July 29, 2003
paper: designing for usability
My prelims are coming sooner that I'd like to admit, and so I need to get hopping reading a bunch of papers. Fortunately, over the past semester our reading group read over half the assigned papers, but for those that are left I will be posting my summaries here for my own archival purposes (including some back-posts for previously read papers). Perhaps they will be of use to someone else as well, so I might as well make these public...
First up is "Designing for Usability: Key Principles and What Designers Think" by John D. Gould and Clayton Lewis. This paper was originally published in 1985 in the Communications of the ACM, and outlines the iterative design philosophy that is central to modern Human-Computer Interaction. The paper describes three central design principles (early focus on users, empirical measurement, and iterative design) and includes a survey of designers trying to ascertain how common and/or obvious these principles are. The paper also rebuts arguments against the use of these principles and presents a case study of these principles in action.
My biggest problem with this article is that the authors are too unsympathetic to the demands that a deadline-driven project can make. They seem to advocate iterating "as long as it takes", which while desirable is not particularly feasible. To be fair, they acknowledge these pressures and give some cogent arguments for why the costs of iteration are not as high as one might otherwise suspect. But what is missing in the methodology are strategies and techniques for optimizing the design as much as possible within bounded resources. Later work has attempted to address some of these issues, including discount usability methods (e.g., heuristic evaluation) and rapid ethnography techniques (e.g., David Millen's paper).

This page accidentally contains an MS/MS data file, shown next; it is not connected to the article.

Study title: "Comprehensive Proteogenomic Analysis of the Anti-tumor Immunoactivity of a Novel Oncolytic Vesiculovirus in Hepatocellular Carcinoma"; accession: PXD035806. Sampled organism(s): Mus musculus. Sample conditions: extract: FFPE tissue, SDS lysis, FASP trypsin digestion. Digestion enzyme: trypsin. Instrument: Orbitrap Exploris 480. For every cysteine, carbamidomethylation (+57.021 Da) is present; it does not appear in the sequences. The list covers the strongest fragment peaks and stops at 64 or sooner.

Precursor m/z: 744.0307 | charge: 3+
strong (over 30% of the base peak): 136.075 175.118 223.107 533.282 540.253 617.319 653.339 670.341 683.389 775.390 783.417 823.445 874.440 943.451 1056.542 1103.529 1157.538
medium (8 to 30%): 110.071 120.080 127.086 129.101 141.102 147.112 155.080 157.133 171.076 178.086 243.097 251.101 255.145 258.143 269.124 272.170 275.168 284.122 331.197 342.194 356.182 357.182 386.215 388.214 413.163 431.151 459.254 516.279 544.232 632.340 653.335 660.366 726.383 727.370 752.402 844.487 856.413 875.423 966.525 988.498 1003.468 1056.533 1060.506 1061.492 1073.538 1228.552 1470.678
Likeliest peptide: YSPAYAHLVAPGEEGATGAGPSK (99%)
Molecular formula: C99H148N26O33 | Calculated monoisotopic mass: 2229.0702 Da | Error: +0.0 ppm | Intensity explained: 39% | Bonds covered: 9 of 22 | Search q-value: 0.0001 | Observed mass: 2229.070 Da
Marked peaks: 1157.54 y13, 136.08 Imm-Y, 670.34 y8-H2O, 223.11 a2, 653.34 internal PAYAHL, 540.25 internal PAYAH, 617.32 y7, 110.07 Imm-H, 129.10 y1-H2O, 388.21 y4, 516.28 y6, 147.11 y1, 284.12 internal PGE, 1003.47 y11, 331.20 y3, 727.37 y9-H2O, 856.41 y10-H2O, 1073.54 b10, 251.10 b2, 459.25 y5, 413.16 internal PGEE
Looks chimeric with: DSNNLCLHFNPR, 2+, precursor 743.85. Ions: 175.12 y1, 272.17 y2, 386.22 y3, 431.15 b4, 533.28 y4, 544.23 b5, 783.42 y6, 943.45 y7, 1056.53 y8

Designing for Usability: Key Principles and What Designers Think
comedies of all sorts
Which is funnier, fact or fiction? Since they exist in a continuous feedback loop with each other, I suppose the answer is: yes. But I'll spare you any further theorizing and let you be the judge...
Governor calls tax hike a Christian duty
July 26, 2003
movies i must see
Two movies I recently discovered that I must see soon:
Masked and Anonymous - Bob Dylan as an old troubador in a dark parallel universe in which the United States is run by a dictatorial President? Plus it's directed by regular Curb Your Enthusiasm (only the funniest show currently on TV) director Larry Charles, and also stars John Goodman, Jeff Bridges, Penelope Cruz, ... for those of you who still need to know more, here's the Salon review.
Revolution OS - A documentary on the Open Source movement, including interviews with Linus Torvalds (of linux fame), Brian Behlendorf (of the Apache project), Rob Malda (of Slashdot) and Ricahrd Stallman (of GNU / Free Software Foundation). I don't know how the film ranks in terms of quality, but I'll probably pre-emptively purchase it anyway.
July 25, 2003
Some interesting articles today from ACM TechNews:
July 24, 2003
Last night we headed into the city for some musical mayhem. We arrived around 11pm at the Mezzanine, a large club tucked away in one of the alleys between Mission and Market in the SOMA district of San Francisco. Alterna-kids, ravers, and the assorted lot of hipsters (ourselves included) had all come out to witness the spectacle that is Squarepusher (aka Tom Jenkinson), Warp Records recording artist and drum and bass virtuouso.
When we arrived, Luke Vibert (aka Wagon Christ), was working the crowd, while appearing to passively meditate over his laptop. He played a great mix, with lots of elements of dub, funk, and soul. My only gripe was that he overdid it on the dub vocals, as I have a rather low threshold for crazy over-stimulated rastas yelling incessantly in my ear. Just after midnight, Luke stepped off and Squarepusher came on.
I've been a fan of Squarepusher for about a year now and was excited to see him live for the first time. He didn't disappoint. Many electronic artists spend their sets twiddling knobs or playing with their laptops, trying to imbue the pre-programmed set with a little live performance. Squarepusher, on the other hand, walks out carrying a giant 6-string bass, with a fret-board so big you could eat thanksgiving dinner off of it. He didn't waste any time. He set the programmed tracks rolling and just went nuts on his bass, with hard-hitting, insanely fast breakbeats and improvised, lightning-quick bass runs pulsing through the Mezzanine's $10,000+ sound system. Acoustic energy saturated the room, so thick it penetrated every part of your body, even parts you didn't know you had. In addition, there was particularly intense rapid strobe lighting throughout the performance, resulting in a nearly complete sensory overload. My eyes and ears were crying rape, but my brain was begging for more.